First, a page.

About BioViva’s first gene therapy experiment against ageing

The news about BioViva’s first successful intervention on human ageing is not exactly news any more. When your post backlog is as long as mine is, you inevitably end up with some stale news that are still worth dropping a line.

Some months ago, the company BioViva made its first attempt to intervene on an aspect of human ageing through gene therapy. Specifically, the very company’s CEO, Elizabeth Parrish, ‘[…] received two of her own company’s experimental gene therapies: one to protect against loss of muscle mass with age, another to battle stem cell depletion responsible for diverse age-related diseases and infirmities.’

Long story short, as a consequence of the treatment, Parrish’s leukocytes’ telomeres seem to be longer than they usually are at her age. Data seems to indicate they’ve been ‘rejuvenated’ by 20 years.

However, one must understand this is an experiment with a sample size of one, and that BioViva’s CEO will have to be monitored for years to come to make sure the data is correct and there are no nasty side-effects. FightAging! has also voiced a slight skepticism, not so much in the reliability of the data, but rather on the actual correlation between age and telomere length.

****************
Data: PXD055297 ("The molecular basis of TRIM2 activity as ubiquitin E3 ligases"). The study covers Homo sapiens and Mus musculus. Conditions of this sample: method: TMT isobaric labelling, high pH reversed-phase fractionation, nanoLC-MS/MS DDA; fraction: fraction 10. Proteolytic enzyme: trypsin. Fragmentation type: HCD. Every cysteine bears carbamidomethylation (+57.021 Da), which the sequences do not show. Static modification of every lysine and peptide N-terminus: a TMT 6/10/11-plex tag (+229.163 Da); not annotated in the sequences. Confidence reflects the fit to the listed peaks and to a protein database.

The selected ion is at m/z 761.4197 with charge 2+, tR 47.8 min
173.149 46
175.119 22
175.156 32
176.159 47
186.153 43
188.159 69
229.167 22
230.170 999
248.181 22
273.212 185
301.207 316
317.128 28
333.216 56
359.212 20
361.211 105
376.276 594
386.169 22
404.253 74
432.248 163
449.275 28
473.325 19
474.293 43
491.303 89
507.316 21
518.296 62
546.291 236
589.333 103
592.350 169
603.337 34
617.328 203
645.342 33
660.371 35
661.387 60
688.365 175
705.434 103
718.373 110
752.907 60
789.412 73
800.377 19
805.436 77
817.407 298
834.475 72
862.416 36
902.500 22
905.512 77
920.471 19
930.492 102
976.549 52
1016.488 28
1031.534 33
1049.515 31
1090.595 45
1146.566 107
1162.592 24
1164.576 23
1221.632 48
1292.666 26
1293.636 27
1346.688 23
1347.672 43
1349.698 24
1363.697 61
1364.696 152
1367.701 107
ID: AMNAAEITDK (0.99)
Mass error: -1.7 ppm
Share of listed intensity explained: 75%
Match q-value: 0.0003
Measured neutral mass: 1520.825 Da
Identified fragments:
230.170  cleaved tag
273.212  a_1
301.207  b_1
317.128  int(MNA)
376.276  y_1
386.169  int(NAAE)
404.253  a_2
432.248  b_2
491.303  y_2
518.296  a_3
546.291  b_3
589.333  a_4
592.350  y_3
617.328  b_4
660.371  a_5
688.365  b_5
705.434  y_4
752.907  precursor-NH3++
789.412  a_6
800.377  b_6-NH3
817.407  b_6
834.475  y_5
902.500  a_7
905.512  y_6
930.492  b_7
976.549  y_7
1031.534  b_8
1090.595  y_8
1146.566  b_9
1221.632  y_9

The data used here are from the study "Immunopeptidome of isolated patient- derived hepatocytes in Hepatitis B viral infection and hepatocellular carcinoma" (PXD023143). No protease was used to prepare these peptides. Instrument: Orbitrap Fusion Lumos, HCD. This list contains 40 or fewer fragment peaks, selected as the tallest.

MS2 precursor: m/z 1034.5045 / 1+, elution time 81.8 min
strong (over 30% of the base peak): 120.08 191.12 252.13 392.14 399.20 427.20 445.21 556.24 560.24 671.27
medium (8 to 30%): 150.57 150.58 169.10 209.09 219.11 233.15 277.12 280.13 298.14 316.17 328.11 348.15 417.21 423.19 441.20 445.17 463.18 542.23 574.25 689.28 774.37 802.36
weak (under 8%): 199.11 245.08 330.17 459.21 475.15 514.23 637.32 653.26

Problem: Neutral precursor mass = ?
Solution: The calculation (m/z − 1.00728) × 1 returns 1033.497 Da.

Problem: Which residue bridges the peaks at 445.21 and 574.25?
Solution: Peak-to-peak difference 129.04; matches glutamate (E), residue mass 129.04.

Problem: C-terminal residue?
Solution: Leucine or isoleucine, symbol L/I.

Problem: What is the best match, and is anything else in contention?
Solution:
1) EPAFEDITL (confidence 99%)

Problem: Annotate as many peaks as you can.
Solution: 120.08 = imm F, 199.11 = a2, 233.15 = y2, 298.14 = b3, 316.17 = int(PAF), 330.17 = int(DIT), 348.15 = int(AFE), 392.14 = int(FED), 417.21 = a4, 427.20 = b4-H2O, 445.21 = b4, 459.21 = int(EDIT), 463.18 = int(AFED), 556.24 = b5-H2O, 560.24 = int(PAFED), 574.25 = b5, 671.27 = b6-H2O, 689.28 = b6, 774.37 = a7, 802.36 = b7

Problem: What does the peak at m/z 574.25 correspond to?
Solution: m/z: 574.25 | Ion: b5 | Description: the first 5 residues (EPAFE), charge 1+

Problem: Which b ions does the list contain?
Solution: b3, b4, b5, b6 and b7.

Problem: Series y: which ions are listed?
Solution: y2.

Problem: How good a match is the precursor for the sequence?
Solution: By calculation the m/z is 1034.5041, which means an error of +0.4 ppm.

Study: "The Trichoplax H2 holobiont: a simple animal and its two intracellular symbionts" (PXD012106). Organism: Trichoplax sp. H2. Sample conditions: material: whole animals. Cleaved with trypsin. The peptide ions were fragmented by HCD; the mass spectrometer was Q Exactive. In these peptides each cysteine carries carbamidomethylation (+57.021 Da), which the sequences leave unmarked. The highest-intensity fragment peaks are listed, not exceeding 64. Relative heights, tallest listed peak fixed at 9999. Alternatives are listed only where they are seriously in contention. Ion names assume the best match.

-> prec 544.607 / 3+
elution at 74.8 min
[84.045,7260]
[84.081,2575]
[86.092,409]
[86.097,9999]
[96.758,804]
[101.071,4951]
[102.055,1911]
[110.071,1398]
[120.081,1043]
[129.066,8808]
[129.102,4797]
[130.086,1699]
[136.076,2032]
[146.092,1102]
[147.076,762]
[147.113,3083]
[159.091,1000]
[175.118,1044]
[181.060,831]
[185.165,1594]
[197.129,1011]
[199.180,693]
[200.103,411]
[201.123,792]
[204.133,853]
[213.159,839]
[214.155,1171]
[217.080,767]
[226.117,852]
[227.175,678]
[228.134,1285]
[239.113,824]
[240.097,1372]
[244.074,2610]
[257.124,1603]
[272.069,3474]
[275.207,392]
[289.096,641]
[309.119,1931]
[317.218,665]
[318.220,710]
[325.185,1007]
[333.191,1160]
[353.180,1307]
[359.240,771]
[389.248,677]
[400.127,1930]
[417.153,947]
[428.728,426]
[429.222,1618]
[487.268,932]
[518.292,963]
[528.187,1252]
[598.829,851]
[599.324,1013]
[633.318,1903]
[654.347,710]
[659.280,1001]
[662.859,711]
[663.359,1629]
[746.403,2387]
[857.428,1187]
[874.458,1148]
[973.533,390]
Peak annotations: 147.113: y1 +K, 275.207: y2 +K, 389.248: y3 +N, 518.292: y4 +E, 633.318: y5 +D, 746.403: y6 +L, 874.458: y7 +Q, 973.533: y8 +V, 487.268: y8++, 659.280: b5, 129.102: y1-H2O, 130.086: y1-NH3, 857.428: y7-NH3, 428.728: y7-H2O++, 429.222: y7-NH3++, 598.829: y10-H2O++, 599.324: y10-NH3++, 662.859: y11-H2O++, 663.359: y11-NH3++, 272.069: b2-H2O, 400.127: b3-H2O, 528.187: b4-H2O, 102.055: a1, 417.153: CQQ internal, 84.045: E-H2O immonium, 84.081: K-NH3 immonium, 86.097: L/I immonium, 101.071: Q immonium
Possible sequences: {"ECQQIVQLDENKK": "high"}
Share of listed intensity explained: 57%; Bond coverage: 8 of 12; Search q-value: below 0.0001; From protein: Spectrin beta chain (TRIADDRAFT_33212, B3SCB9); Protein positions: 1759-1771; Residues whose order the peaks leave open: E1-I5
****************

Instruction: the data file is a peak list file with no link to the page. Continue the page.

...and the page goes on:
I guess we can only wait and see.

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BioViva treats first patient with gene therapy to reverse ageing

Some time ago I posted about BioViva, a new biotech company working on a cure for ageing led by Liz Parrish. In the video of the post, Liz appeared to be quite enthusiastic about what her company is doing and said that the company would hopefully have some results to show as soon as some point in 2016. Today, I stumbled upon an article on PrWeb, according to which “BioViva USA, Inc. has become the first company to treat a person with gene therapy to reverse biological aging, using a combination of two therapies developed and applied outside the United States of America. […] the subject is doing well and has resumed regular activities. Preliminary results will be evaluated at 5 and 8 months with full outcome expected at 12 months. The patient will then be monitored every year for 8 years […]. I suppose this is what Liz was talking about in the video, even though I haven’t find trace of the news on BioViva’s website (well, their site could use some work, I must say).

At any rate, I’m looking forward to hear again about this in a couple of months.

Ageing, meet Liz Parrish

Elizabeth Parrish, CEO of BioViva Sciences, gives an interesting talk on how her company plans to put an end to ageing: engineered genomics. I seem to understand that there were other talks at the same event, I think at least one held by Bill Andrews and possibly Aubrey de Grey; I will post them if I find them.